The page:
After serving the people of Lincolnton for the past 35 years, Carroll Heavner was honored Thursday night with the Order of the Long Leaf Pine award. One of the most prestigious awards one can receive in North Carolina, the Order of the Long Leaf Pine is presented to individuals who have a proven record of extraordinary service to the state.
State employees are eligible if they have contributed more than 30 years of dedicated and enthusiastic service to the state. With three and a half decades of service under his belt, Heavner received the award after deciding to retire from his city council position.
“Lincolnton is a better place to live, work, and rear a family because of Mr. Heavner,” Mayor John Gilleland said during the celebration.
For many people, relocating for careers is inevitable. Hometowns become nostalgic memories to occasionally reflect fondly upon. Heavner, however, is the exception to this rule. He was born and raised on Lincoln County farmland.
“I grew up five or six miles away from the city,” Heavner said.
While Heavner enjoyed his rural childhood, he knew that farming was not his top career choice.
“I grew up on a farm, and I knew I didn’t want to be a farmer,” he said. “So, I started looking for other ways to make a living.”
Heavner decided to expand his job search to Charlotte, where he worked for a year at Duke Power. He soon came to realize, however, that the drive from Lincolnton to Charlotte was too lengthy of a commute, and he had no desire to leave his hometown. After marrying Lincolnton native Mary Hoffman, Heavner left Duke Power and returned to the Lincolnton workforce.
There, he launched his career in the banking industry, landing a job at First National Bank. Heavner seemed to have found his niche, staying with the bank for 46 years until retiring in 2001.
“The bank changed names several times, but I’ve only worked on Main Street,” Heavner chuckled.
Although he was quite content with his banking job, several citizens felt Heavner had the leadership potential to pursue a role in government. In 1971, he was elected to serve as the city alderman.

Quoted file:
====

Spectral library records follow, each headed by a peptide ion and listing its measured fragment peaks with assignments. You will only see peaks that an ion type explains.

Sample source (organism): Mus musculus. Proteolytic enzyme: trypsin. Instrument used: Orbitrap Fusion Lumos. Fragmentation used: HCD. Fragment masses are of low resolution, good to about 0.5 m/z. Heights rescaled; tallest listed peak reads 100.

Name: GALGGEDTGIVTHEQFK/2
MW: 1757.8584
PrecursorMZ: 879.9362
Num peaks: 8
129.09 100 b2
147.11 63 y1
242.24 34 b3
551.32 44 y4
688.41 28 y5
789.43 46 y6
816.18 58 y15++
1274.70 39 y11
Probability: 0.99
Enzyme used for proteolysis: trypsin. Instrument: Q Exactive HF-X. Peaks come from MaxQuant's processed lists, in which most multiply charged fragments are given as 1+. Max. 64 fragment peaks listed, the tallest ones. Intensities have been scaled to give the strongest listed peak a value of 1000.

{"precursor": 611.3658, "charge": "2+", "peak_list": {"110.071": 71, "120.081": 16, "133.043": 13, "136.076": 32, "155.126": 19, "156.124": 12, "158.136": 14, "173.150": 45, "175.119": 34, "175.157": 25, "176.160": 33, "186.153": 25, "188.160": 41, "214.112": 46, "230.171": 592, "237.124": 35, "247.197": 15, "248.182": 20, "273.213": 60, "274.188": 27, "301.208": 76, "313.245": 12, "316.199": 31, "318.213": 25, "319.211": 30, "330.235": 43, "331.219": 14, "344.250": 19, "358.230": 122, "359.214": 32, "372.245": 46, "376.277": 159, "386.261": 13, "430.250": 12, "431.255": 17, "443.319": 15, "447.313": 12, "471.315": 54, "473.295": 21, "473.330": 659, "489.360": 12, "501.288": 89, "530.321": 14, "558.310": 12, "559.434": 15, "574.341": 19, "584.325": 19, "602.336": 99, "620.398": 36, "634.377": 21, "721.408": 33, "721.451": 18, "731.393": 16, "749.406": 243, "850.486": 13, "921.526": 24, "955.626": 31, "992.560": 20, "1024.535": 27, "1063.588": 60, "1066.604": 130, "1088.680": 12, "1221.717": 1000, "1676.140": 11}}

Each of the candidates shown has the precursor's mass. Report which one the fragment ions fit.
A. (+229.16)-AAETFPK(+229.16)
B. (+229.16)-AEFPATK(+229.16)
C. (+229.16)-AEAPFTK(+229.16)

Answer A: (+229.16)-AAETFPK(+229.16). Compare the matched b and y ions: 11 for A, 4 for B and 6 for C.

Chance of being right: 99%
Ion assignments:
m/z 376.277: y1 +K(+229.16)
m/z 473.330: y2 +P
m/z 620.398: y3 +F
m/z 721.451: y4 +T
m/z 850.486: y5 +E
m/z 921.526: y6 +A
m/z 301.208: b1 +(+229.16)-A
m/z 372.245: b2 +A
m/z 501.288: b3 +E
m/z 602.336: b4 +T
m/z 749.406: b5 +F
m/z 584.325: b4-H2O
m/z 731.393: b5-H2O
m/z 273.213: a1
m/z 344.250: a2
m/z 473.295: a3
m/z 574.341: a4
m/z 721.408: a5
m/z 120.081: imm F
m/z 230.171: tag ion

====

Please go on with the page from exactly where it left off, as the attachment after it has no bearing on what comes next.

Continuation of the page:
Heavner explains that, at that time, the mayor and town clerk ran the city. Buster Lentz served as the mayor, and David Lowe served as the town clerk. In 1982, Mayor Lentz passed away. Heavner was appointed mayor soon after.
During Heavner’s four years as mayor, changes were made to the government power structure.
“In 1983, we changed the form of government to a city-manager style of government,” Heavner said. “We also changed the role of city alderman to a city council.”
After serving his term as mayor, he retired from city government to focus on his banking career. This retirement was short lived. Six years after the end of his mayoral term, citizens began urging him to run in the 1992 city council elections.
“They talked me into it,” Heavner said. “They took me up to the election board and paid for my filing fee. So, I ran for city council.”
Having lived in Lincoln County his entire life, Heavner has seen quite a rise in the county’s population.
“When I was first elected, the city had about 5,000 residents,” Heavner said. “Now, we have about 10,000. And of course, the county and the surrounding area of the city has grown tremendously over the last several years.”
According to Heavner, political opinions have also shifted in the county.
“The county was mostly Democratic for years, and also the city,” he said. “And then I would say the county changed probably 10 or 15 years ago and became more Republican. In the last two years, the city changed for the first time in 50 years to Republican. That was the last election. Up until then, it had been all Democrats in the city.”
Other than the rise in growth and changes in political viewpoints, Heavner does not feel there have been any major changes.
“I think Lincoln County and the city is a good place to live and work,” Heavner said. “I think the friendly people have a lot to do with it. Lincolnton’s always had a friendly atmosphere.”
Now that his retirement is on the horizon, Heavner plans to spend his days on the golf course or with family.
“I love the competition involved with golf, and it’s good exercise,” Heavner said. “Once I retire from the city, I’ll have more time to do that. I was 40 years old when I was first elected, and now, I am 83 years old. It’s time to retire.”